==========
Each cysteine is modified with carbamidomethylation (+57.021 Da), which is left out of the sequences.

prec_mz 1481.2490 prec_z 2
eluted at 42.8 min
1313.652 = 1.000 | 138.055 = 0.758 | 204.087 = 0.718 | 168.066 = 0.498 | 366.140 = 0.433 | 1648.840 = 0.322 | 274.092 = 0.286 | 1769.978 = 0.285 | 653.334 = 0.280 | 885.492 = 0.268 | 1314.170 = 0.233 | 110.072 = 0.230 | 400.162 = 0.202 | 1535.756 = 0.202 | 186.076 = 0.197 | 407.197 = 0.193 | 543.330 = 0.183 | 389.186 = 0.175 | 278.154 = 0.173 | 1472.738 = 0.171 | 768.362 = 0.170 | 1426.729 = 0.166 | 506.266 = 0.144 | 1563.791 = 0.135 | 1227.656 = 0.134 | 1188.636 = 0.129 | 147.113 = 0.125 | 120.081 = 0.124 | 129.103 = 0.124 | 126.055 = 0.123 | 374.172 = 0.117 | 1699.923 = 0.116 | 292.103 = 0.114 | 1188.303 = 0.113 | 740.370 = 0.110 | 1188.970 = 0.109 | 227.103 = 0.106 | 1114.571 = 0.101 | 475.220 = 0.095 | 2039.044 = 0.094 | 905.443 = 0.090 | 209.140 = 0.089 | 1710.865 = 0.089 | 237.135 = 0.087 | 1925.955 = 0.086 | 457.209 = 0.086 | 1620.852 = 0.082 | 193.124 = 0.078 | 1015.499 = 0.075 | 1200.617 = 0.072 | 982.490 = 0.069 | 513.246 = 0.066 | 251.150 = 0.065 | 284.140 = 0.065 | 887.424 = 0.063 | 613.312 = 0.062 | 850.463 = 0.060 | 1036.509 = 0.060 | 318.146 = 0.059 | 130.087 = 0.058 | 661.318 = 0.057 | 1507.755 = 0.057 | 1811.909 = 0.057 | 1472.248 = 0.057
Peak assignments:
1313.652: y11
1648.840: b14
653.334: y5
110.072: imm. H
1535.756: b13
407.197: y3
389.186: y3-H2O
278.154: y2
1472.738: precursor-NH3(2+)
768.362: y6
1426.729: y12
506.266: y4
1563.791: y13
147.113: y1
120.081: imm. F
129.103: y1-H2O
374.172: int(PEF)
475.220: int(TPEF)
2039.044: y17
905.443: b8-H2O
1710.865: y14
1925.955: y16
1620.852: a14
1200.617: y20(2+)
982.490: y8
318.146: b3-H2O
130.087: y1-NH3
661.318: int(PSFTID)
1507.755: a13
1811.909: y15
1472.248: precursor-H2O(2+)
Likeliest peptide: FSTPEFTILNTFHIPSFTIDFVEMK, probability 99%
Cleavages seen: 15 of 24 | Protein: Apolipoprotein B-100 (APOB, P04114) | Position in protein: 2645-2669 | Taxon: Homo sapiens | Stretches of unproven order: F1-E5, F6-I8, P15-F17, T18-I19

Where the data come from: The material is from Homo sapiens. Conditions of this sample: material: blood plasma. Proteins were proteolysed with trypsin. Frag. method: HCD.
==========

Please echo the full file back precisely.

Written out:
Each cysteine is modified with carbamidomethylation (+57.021 Da), which is left out of the sequences.

prec_mz 1481.2490 prec_z 2
eluted at 42.8 min
1313.652 = 1.000 | 138.055 = 0.758 | 204.087 = 0.718 | 168.066 = 0.498 | 366.140 = 0.433 | 1648.840 = 0.322 | 274.092 = 0.286 | 1769.978 = 0.285 | 653.334 = 0.280 | 885.492 = 0.268 | 1314.170 = 0.233 | 110.072 = 0.230 | 400.162 = 0.202 | 1535.756 = 0.202 | 186.076 = 0.197 | 407.197 = 0.193 | 543.330 = 0.183 | 389.186 = 0.175 | 278.154 = 0.173 | 1472.738 = 0.171 | 768.362 = 0.170 | 1426.729 = 0.166 | 506.266 = 0.144 | 1563.791 = 0.135 | 1227.656 = 0.134 | 1188.636 = 0.129 | 147.113 = 0.125 | 120.081 = 0.124 | 129.103 = 0.124 | 126.055 = 0.123 | 374.172 = 0.117 | 1699.923 = 0.116 | 292.103 = 0.114 | 1188.303 = 0.113 | 740.370 = 0.110 | 1188.970 = 0.109 | 227.103 = 0.106 | 1114.571 = 0.101 | 475.220 = 0.095 | 2039.044 = 0.094 | 905.443 = 0.090 | 209.140 = 0.089 | 1710.865 = 0.089 | 237.135 = 0.087 | 1925.955 = 0.086 | 457.209 = 0.086 | 1620.852 = 0.082 | 193.124 = 0.078 | 1015.499 = 0.075 | 1200.617 = 0.072 | 982.490 = 0.069 | 513.246 = 0.066 | 251.150 = 0.065 | 284.140 = 0.065 | 887.424 = 0.063 | 613.312 = 0.062 | 850.463 = 0.060 | 1036.509 = 0.060 | 318.146 = 0.059 | 130.087 = 0.058 | 661.318 = 0.057 | 1507.755 = 0.057 | 1811.909 = 0.057 | 1472.248 = 0.057
Peak assignments:
1313.652: y11
1648.840: b14
653.334: y5
110.072: imm. H
1535.756: b13
407.197: y3
389.186: y3-H2O
278.154: y2
1472.738: precursor-NH3(2+)
768.362: y6
1426.729: y12
506.266: y4
1563.791: y13
147.113: y1
120.081: imm. F
129.103: y1-H2O
374.172: int(PEF)
475.220: int(TPEF)
2039.044: y17
905.443: b8-H2O
1710.865: y14
1925.955: y16
1620.852: a14
1200.617: y20(2+)
982.490: y8
318.146: b3-H2O
130.087: y1-NH3
661.318: int(PSFTID)
1507.755: a13
1811.909: y15
1472.248: precursor-H2O(2+)
Likeliest peptide: FSTPEFTILNTFHIPSFTIDFVEMK, probability 99%
Cleavages seen: 15 of 24 | Protein: Apolipoprotein B-100 (APOB, P04114) | Position in protein: 2645-2669 | Taxon: Homo sapiens | Stretches of unproven order: F1-E5, F6-I8, P15-F17, T18-I19

Where the data come from: The material is from Homo sapiens. Conditions of this sample: material: blood plasma. Proteins were proteolysed with trypsin. Frag. method: HCD.